The higher education-career template is still the undisputed way to go for many living in developed countries.
In Canada, where I live, more than 2 million people fill the country’s universities and colleges. Fifty-three percent of Canadians have post-secondary degrees, the highest of any OECD country.
While we’re lucky to live in such a highly educated society, there’s growing anxiety over whether the conventional rites of passage are compatible with the new world technologists are creating.
Some see a scenario in which hordes of young people lament expensive, near-useless university degrees while companies scour for the rare science, technology, engineering, and mathematics (STEM) skills they need.
Already 1.3 million Canadians are unemployed while 400,000 Canadian jobs go unfilled. Many of the vacancies are in skilled technical professions and trades, which is perhaps why so many jobless or underemployed young people regret not going to trade school (63% of Canadian unemployed university graduates feel this way, according to a 2016 study).
Shaking up higher education
Meanwhile, the Internet is shaking the very foundation of the education system. The unlimited participation and interaction that takes place in MOOCs (massive open online courses) and other forms of online learning can make traditional university education look archaic.
Even without joining a MOOC, disciplined learners can use the Internet to fast-track their way to a degree-educated level. Some see this as a way to eschew conventional higher education in favor of more affordable, more efficient, and more fluid ways of learning. Really, the only thing they won’t have on their resume is “BSc.”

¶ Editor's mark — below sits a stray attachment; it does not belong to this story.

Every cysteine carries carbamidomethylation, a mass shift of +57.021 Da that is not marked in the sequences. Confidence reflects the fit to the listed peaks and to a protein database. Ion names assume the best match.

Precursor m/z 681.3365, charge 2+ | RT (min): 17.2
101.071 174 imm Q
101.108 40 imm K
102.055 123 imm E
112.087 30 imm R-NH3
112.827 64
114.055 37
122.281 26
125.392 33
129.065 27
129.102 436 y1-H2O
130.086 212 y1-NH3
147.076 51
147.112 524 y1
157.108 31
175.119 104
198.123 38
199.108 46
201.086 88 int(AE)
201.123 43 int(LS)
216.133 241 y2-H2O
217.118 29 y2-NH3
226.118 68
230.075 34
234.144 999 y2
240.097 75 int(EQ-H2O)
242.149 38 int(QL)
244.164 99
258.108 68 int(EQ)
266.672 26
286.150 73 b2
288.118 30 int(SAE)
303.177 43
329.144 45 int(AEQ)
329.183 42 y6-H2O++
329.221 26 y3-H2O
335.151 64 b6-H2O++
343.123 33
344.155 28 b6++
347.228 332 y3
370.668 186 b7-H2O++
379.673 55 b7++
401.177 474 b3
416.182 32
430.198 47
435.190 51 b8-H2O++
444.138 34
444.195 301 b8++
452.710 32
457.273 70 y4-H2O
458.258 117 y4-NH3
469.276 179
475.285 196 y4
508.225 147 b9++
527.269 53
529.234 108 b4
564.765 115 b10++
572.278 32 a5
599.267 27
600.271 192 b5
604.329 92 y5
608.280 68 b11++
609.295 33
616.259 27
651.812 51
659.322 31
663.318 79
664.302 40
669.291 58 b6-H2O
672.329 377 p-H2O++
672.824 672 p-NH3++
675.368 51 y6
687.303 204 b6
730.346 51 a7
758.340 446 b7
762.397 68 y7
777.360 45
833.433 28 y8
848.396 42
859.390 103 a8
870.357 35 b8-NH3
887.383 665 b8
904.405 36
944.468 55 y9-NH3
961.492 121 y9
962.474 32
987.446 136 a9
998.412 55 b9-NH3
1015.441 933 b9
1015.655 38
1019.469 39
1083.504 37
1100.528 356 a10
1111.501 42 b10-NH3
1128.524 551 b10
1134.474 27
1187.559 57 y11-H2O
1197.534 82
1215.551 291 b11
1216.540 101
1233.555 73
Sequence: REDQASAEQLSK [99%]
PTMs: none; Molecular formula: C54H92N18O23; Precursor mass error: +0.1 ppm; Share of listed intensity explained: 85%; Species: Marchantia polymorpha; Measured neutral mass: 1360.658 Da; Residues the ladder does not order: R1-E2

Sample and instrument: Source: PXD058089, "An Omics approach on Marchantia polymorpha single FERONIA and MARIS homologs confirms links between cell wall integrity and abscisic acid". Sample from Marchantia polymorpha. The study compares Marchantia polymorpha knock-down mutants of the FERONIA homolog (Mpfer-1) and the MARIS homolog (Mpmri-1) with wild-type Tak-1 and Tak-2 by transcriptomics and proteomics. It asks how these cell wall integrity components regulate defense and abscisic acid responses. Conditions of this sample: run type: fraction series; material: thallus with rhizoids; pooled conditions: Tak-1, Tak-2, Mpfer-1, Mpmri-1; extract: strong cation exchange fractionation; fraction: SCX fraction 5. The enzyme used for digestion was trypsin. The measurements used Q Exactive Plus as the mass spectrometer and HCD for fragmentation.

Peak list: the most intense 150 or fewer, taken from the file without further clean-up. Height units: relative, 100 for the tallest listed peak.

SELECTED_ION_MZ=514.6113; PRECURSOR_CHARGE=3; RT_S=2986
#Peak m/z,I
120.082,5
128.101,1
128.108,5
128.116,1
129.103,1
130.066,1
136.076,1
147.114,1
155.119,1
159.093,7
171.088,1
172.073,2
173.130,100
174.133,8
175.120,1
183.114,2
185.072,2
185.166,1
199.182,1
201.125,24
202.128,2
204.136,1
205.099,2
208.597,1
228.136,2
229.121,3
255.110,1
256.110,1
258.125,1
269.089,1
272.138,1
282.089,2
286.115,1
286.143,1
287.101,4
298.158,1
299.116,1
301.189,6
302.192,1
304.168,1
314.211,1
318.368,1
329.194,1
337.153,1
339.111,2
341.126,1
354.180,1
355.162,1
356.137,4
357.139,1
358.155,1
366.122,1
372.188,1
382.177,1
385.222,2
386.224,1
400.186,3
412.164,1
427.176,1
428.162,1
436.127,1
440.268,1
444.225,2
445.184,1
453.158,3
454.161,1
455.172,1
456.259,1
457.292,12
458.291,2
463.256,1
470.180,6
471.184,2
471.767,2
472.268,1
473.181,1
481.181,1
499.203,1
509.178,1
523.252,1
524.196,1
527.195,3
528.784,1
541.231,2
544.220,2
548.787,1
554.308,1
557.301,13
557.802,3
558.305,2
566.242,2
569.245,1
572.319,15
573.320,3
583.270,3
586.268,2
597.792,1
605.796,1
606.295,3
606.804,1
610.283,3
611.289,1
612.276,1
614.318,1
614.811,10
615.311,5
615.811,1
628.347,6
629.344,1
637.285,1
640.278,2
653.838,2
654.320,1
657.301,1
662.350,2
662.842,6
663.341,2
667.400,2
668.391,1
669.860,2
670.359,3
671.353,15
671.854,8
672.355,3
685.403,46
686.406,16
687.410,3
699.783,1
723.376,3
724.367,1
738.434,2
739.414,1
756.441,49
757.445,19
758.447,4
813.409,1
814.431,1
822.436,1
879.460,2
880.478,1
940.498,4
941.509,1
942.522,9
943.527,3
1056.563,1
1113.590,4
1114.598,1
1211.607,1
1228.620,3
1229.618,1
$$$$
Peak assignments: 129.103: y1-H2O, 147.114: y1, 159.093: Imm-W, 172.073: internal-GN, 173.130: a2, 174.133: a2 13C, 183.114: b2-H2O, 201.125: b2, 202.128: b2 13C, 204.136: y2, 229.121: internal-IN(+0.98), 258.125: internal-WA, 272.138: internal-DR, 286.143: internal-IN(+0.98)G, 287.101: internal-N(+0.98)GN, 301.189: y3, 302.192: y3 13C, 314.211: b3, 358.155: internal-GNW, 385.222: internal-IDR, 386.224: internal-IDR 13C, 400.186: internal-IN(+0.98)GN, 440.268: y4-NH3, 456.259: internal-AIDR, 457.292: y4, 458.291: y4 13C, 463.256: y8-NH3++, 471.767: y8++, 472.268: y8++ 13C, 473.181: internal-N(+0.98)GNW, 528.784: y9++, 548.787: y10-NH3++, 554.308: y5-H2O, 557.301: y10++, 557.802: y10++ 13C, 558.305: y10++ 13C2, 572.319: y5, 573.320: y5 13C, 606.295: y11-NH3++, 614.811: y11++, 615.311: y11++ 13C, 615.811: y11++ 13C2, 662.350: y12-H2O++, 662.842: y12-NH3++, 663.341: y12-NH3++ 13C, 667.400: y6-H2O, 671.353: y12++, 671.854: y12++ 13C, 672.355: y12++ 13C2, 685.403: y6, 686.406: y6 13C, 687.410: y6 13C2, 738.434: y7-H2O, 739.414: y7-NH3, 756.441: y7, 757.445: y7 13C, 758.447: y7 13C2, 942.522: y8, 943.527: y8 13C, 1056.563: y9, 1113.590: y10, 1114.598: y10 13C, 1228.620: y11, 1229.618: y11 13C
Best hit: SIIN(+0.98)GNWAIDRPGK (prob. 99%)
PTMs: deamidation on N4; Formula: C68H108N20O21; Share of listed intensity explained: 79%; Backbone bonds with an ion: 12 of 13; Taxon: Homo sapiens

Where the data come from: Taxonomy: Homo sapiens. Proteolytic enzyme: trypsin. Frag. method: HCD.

STEM companies have a huge role to play in encouraging and helping young people choose this route. Not only must they change what they value when hiring (real skills beat degree certificates), they must also become actively involved in the education process.
To produce more STEM-educated workers and close the skills gap, companies can even use the combined power of MOOCs, Internet resources, and digital HR tools to create their own educational institutions. They can take responsibility for preparing high school graduates for STEM work just as, if not more, effectively than universities or colleges.
The idea of companies training workers straight out of high school is nothing new. Blue-collar trades call it apprenticeships. White-collar apprenticeships never took off because policy drives over recent decades saw young people pushed into going to university or college. According to Wired, however, coding is the new blue-collar job. Does this mean STEM apprenticeships could become the new normal?
Making white-collar apprenticeships work
Apprenticeships typically come with pay, so it’s not within a STEM employer’s best interests to hand them out to high school leavers in the hope that they’ll begin returning value right away. There is an outlandish alternative: What if large STEM companies set up their own universities, offering degree-level education at a more reasonable cost? It’s something that would need to be backed up by strong government regulations, but with today’s technology and job market it’s not unthinkable.